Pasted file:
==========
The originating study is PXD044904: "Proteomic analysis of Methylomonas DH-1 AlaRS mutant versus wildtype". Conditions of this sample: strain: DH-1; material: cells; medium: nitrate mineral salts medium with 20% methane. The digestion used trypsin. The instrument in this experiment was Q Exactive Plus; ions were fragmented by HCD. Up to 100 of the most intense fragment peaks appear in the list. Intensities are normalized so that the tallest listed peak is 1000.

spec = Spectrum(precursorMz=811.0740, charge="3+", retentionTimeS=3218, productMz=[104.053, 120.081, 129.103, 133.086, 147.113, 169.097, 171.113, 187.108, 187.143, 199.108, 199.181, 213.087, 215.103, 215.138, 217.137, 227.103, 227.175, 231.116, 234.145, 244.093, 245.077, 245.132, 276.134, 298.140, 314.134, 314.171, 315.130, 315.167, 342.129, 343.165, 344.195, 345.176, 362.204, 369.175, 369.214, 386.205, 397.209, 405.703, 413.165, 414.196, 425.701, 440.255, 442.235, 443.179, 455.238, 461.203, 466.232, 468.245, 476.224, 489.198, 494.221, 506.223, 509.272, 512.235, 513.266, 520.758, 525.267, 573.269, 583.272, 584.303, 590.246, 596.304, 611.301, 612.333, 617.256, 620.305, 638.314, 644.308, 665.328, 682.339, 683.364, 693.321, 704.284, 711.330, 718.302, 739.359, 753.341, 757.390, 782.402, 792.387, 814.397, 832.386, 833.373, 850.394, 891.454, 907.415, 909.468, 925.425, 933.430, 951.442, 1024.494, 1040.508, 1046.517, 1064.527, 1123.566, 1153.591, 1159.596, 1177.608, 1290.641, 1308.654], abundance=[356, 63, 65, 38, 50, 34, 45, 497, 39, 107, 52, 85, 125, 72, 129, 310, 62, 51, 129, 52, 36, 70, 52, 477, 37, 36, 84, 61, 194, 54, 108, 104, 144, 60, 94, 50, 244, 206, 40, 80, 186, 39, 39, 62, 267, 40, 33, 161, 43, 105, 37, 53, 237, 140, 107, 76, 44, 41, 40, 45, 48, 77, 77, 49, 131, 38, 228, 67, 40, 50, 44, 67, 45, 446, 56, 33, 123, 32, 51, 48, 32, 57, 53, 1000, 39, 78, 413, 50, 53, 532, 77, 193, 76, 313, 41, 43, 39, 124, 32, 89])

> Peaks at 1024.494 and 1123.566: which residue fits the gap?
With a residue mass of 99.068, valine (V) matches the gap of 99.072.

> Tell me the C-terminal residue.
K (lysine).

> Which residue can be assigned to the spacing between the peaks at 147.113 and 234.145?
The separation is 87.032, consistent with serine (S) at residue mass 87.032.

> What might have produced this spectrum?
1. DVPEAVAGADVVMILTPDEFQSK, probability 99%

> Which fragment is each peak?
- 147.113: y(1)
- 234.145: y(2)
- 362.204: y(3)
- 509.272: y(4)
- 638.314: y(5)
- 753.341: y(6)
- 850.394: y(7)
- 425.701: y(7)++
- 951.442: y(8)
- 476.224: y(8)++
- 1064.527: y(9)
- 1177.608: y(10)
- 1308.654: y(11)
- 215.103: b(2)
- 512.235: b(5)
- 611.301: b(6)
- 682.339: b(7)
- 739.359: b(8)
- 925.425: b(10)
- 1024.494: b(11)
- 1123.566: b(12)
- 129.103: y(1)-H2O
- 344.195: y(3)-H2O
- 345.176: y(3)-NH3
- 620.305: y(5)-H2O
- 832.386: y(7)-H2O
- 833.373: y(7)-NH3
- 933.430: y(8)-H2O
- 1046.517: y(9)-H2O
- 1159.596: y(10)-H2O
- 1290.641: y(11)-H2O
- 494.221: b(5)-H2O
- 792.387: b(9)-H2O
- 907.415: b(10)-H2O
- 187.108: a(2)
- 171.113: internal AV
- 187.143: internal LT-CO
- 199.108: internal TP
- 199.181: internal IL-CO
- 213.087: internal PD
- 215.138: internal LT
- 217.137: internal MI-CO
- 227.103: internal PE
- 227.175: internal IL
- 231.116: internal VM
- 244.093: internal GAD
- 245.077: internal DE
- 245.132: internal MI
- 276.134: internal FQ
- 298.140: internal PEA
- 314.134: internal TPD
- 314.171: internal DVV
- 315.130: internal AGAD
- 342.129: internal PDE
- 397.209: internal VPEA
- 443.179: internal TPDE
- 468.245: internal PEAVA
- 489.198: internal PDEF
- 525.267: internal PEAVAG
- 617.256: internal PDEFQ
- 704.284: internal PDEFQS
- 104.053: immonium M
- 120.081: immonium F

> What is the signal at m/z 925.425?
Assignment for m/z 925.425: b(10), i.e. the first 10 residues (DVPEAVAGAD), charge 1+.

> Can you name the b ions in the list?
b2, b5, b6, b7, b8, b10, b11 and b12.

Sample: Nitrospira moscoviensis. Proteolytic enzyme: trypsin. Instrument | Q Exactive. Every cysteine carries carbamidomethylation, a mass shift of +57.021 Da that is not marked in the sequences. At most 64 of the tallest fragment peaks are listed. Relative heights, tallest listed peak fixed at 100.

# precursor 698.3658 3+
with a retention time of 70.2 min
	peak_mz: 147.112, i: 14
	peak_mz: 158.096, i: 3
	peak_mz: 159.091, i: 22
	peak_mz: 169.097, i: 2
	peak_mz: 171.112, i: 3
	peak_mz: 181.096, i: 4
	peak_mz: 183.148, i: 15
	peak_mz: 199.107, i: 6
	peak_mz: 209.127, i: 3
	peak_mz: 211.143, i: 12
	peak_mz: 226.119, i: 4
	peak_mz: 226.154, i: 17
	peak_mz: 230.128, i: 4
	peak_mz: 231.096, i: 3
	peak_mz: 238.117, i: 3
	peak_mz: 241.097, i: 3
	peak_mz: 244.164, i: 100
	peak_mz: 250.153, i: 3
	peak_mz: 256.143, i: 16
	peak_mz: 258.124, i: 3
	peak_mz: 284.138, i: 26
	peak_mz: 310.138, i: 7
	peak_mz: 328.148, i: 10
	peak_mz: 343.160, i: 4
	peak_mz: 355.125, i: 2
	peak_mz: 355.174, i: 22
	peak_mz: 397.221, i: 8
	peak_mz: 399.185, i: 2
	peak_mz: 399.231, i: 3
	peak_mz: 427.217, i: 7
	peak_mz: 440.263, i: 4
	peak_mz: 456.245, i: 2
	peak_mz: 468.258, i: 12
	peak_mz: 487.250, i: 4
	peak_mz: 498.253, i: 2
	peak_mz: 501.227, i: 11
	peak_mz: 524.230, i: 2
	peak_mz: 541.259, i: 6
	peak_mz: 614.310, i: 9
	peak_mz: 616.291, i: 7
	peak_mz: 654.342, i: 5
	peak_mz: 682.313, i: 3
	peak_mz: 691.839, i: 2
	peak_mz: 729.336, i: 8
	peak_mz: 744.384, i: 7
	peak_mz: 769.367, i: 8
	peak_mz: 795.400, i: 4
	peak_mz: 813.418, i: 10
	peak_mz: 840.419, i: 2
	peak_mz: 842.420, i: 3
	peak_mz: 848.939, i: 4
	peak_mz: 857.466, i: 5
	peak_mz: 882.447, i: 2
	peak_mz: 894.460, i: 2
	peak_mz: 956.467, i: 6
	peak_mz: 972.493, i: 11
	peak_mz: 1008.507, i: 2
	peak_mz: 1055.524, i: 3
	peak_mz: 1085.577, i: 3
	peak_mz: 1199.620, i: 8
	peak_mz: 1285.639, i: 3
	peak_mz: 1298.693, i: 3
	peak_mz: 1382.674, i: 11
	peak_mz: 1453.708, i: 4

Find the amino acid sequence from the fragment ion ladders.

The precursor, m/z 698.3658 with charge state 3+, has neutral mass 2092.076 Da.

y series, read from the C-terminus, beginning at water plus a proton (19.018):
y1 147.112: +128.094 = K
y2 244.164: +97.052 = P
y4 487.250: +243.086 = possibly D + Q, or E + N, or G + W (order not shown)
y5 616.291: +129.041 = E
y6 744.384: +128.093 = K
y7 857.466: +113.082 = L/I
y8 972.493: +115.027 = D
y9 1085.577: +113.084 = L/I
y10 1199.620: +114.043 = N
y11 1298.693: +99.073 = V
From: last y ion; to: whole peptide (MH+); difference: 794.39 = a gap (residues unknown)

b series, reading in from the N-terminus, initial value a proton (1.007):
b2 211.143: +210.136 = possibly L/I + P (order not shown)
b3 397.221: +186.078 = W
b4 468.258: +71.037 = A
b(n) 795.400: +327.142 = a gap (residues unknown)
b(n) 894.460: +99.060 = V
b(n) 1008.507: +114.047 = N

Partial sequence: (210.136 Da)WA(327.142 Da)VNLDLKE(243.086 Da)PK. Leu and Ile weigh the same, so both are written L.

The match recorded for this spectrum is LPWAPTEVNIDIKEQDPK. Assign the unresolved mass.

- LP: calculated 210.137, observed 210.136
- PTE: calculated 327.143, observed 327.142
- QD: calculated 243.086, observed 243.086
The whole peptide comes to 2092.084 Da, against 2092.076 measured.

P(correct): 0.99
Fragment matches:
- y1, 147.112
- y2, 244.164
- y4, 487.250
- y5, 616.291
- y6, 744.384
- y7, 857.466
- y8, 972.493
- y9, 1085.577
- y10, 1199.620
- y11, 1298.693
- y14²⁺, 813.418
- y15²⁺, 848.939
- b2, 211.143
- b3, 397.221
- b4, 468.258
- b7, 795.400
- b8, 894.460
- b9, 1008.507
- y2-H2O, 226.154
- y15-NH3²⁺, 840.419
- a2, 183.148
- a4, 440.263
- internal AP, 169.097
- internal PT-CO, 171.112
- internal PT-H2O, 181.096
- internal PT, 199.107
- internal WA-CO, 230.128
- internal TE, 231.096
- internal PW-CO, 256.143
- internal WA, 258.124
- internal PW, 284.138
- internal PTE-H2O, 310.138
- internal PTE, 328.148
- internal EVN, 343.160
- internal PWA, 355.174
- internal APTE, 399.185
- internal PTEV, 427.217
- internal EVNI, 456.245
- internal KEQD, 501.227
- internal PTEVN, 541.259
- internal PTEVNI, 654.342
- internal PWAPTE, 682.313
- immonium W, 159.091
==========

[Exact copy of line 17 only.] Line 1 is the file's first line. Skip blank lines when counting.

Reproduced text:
- 753.341: y(6)